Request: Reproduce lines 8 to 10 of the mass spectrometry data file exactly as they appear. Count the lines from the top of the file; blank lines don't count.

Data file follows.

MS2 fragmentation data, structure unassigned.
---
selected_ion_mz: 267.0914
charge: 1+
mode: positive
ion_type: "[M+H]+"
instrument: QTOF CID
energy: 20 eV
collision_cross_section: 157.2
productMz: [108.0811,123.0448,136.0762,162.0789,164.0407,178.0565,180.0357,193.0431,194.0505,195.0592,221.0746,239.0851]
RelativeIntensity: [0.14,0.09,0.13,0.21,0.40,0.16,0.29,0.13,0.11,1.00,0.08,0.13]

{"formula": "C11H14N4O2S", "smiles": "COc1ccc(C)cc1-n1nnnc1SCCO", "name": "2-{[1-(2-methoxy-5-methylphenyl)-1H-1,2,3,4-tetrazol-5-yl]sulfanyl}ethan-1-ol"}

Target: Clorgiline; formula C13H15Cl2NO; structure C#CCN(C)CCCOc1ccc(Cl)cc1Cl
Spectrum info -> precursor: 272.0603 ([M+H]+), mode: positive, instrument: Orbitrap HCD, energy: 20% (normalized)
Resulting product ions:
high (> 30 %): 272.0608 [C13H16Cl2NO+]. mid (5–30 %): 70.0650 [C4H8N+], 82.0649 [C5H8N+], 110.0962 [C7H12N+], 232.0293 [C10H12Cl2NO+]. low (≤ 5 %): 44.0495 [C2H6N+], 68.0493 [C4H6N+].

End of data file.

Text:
energy: 20 eV
collision_cross_section: 157.2
productMz: [108.0811,123.0448,136.0762,162.0789,164.0407,178.0565,180.0357,193.0431,194.0505,195.0592,221.0746,239.0851]